issn = "1053-8100",
publisher = "ACADEMIC PRESS INC ELSEVIER SCIENCE",

}

From affective blindsight to emotional consciousness. / Celeghin, A.; de Gelder, B.; Tamietto, M.

In: Consciousness and Cognition, Vol. 36, 2015, p. 414–425.

Research output: Contribution to journalArticleScientificpeer-review

TY - JOUR

T1 - From affective blindsight to emotional consciousness

AU - Celeghin, A.

AU - de Gelder, B.

AU - Tamietto, M.

PY - 2015

Y1 - 2015

N2 - Following destruction or denervation of the primary visual cortex (V1) cortical blindness ensues. Affective blindsight refers to the uncanny ability of such patients to respond correctly, or above chance level, to visual emotional expressions presented to their blind fields. Fifteen years after its original discovery, affective blindsight still fascinates neuroscientists and philosophers alike, as it offers a unique window on the vestigial properties of our visual system that, though present in the intact brain, tend to be unnoticed or even actively inhibited by conscious processes. Here we review available studies on affective blindsight with the intent to clarify its functional properties, neural bases and theoretical implications. Evidence converges on the role of subcortical structures of old evolutionary origin such as the superior colliculus, the pulvinar and the amygdala in mediating affective blindsight and nonconscious perception of emotions. We conclude that approaching consciousness, and its absence, from the vantage point of emotion processing may uncover important relations between the two phenomena, as consciousness may have evolved as an evolutionary specialization to interact with others and become aware of their social and emotional expressions.Keywords: Cortical blindness, V1, Emotion, Awareness, Amygdala, Superior colliculus, Pulvinar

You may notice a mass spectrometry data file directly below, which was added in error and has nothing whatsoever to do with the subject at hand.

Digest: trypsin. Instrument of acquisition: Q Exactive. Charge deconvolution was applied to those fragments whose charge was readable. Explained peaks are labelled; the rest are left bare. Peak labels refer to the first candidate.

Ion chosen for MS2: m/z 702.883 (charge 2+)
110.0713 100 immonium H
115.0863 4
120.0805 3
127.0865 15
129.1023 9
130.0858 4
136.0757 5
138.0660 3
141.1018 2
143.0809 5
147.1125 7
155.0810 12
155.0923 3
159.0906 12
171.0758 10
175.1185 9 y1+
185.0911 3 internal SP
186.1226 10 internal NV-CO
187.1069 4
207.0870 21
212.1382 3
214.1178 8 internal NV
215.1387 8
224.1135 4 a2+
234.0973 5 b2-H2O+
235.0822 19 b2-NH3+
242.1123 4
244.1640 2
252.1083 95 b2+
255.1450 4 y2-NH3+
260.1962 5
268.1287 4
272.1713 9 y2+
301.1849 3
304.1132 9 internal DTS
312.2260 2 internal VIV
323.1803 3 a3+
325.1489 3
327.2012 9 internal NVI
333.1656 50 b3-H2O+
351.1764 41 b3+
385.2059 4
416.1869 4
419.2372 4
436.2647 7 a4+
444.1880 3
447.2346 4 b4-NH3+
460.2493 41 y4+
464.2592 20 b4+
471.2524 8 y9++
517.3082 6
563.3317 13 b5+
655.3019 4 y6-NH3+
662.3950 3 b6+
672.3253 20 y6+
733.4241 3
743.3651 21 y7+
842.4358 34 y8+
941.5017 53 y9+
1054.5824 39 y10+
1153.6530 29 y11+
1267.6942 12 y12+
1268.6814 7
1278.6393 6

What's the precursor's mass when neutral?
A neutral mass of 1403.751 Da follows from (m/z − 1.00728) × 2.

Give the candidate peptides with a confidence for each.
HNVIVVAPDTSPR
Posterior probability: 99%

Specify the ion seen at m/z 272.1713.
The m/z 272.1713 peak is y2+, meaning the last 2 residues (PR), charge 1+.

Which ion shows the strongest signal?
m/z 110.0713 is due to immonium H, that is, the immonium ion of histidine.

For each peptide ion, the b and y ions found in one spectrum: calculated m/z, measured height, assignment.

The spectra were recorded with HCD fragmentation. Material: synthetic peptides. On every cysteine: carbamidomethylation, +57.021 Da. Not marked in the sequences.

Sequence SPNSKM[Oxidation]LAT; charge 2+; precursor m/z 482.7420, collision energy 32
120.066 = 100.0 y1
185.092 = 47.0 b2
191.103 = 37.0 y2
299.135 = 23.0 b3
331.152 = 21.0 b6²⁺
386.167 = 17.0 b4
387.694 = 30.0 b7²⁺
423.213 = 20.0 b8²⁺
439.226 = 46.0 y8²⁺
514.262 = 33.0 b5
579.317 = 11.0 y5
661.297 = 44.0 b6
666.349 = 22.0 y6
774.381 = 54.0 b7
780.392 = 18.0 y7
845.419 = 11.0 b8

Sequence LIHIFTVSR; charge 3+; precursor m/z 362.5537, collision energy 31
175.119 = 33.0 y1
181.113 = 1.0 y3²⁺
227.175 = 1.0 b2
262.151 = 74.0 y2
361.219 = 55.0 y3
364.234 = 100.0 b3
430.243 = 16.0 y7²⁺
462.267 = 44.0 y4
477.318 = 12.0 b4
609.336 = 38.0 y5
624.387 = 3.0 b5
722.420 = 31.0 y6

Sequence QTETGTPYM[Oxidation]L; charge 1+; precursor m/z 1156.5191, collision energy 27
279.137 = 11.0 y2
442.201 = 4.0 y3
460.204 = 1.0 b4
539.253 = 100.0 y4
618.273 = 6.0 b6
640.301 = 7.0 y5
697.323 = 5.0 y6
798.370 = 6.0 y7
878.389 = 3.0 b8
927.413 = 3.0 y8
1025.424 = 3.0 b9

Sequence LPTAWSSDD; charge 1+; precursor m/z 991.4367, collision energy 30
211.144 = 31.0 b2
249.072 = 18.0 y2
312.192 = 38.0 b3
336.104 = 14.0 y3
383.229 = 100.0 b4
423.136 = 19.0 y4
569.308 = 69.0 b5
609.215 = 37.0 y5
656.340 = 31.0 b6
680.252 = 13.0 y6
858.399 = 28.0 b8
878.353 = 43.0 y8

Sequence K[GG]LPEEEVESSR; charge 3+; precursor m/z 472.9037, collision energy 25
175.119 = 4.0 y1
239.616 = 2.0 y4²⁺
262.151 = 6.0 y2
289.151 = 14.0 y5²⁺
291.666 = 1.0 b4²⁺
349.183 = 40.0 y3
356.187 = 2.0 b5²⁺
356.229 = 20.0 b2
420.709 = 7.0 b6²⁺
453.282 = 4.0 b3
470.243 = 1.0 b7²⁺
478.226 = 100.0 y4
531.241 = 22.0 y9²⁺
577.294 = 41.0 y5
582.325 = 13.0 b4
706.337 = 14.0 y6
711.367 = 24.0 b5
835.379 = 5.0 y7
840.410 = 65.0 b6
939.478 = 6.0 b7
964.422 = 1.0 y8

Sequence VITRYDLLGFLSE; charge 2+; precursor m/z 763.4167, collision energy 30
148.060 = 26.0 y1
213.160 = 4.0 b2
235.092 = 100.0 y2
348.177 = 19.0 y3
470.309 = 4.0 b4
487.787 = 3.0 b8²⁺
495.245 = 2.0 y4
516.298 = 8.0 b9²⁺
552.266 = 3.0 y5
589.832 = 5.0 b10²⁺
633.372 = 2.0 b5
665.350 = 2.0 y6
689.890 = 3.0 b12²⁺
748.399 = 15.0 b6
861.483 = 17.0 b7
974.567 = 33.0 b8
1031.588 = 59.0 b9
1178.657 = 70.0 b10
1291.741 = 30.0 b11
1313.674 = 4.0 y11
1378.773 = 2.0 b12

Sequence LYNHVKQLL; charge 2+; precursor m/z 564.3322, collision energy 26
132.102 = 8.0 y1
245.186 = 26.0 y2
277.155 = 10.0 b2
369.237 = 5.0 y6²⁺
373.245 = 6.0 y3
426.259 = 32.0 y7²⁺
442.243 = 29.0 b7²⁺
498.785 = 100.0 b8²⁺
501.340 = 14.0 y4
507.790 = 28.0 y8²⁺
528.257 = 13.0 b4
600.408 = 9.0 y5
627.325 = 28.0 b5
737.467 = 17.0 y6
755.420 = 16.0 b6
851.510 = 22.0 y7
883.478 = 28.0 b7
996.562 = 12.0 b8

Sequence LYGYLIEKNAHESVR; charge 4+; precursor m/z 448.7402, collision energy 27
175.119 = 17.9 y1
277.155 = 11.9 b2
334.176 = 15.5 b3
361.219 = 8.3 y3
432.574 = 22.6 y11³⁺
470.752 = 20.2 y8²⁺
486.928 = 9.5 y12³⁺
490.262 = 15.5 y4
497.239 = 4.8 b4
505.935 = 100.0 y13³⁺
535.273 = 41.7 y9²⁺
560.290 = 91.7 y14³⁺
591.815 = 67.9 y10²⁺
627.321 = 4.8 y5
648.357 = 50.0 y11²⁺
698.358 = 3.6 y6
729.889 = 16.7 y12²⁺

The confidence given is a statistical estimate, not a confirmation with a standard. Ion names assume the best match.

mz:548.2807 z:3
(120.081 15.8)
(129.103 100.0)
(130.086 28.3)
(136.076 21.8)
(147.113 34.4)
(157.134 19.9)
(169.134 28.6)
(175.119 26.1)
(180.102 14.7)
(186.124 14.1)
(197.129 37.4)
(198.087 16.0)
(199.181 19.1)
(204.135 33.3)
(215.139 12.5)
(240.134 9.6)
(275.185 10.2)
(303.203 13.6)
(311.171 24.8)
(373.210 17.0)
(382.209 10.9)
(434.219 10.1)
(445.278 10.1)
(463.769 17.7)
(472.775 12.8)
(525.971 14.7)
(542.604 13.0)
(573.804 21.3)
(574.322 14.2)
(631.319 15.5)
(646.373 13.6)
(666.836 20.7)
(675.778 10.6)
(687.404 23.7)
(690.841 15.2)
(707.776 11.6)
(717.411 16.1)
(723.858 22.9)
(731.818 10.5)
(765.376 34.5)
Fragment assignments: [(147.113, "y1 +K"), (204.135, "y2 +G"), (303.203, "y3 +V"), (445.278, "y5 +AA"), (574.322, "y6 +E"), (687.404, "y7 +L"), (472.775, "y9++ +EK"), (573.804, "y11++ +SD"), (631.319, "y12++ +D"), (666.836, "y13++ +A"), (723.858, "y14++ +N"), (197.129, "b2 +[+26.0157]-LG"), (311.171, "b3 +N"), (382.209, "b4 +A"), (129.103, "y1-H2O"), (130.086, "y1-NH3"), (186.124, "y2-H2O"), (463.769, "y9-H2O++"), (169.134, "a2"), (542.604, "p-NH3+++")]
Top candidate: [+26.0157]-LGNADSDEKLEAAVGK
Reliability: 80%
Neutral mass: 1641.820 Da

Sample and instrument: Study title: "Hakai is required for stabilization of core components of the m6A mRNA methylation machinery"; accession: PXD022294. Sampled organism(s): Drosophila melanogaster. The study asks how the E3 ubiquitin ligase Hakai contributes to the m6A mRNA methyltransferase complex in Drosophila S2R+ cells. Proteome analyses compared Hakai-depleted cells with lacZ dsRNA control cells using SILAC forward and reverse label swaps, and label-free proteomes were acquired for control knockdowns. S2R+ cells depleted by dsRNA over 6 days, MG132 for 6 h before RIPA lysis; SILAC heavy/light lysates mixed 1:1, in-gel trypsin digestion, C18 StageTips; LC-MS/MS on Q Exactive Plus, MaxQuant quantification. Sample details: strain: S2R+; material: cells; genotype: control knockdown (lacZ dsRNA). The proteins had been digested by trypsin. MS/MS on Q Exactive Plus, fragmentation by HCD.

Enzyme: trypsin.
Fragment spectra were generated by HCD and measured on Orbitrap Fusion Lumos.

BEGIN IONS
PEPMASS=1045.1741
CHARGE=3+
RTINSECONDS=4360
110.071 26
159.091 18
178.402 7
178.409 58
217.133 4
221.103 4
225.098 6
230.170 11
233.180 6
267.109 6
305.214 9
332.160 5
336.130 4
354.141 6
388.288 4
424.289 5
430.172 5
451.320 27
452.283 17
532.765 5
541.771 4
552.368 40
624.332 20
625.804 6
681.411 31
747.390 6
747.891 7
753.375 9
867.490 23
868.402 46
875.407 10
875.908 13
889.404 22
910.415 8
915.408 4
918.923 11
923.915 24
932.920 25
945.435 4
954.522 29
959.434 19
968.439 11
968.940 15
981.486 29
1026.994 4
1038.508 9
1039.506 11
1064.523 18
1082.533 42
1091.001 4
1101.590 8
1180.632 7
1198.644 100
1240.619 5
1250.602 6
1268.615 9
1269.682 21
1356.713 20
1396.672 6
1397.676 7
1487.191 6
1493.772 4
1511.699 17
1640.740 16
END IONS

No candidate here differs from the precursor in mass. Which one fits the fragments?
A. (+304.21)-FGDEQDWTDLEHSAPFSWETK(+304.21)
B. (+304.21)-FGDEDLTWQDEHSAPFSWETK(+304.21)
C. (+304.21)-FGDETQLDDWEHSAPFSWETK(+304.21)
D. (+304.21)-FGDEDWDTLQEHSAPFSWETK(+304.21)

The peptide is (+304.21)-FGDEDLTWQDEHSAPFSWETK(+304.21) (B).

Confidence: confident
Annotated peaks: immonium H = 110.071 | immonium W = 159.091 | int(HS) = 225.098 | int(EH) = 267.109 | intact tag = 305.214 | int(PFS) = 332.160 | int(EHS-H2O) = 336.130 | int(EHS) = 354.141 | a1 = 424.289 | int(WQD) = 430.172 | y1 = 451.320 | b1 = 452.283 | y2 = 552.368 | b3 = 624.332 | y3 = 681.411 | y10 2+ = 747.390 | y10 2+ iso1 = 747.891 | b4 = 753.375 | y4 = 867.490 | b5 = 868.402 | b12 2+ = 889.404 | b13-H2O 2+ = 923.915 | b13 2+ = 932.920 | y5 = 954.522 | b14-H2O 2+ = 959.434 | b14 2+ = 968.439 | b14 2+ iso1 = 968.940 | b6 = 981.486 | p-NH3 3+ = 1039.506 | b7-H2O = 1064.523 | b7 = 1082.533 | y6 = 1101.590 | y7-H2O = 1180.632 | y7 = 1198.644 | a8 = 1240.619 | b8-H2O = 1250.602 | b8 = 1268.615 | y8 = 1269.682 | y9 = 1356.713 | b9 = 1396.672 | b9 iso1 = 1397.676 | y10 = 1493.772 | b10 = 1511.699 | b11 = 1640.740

AB - Following destruction or denervation of the primary visual cortex (V1) cortical blindness ensues. Affective blindsight refers to the uncanny ability of such patients to respond correctly, or above chance level, to visual emotional expressions presented to their blind fields. Fifteen years after its original discovery, affective blindsight still fascinates neuroscientists and philosophers alike, as it offers a unique window on the vestigial properties of our visual system that, though present in the intact brain, tend to be unnoticed or even actively inhibited by conscious processes. Here we review available studies on affective blindsight with the intent to clarify its functional properties, neural bases and theoretical implications. Evidence converges on the role of subcortical structures of old evolutionary origin such as the superior colliculus, the pulvinar and the amygdala in mediating affective blindsight and nonconscious perception of emotions. We conclude that approaching consciousness, and its absence, from the vantage point of emotion processing may uncover important relations between the two phenomena, as consciousness may have evolved as an evolutionary specialization to interact with others and become aware of their social and emotional expressions.Keywords: Cortical blindness, V1, Emotion, Awareness, Amygdala, Superior colliculus, Pulvinar

U2 - 10.1016/j.concog.2015.05.007

DO - 10.1016/j.concog.2015.05.007

M3 - Article

VL - 36

SP - 414

EP - 425

JO - Consciousness and Cognition

JF - Consciousness and Cognition

SN - 1053-8100

ER -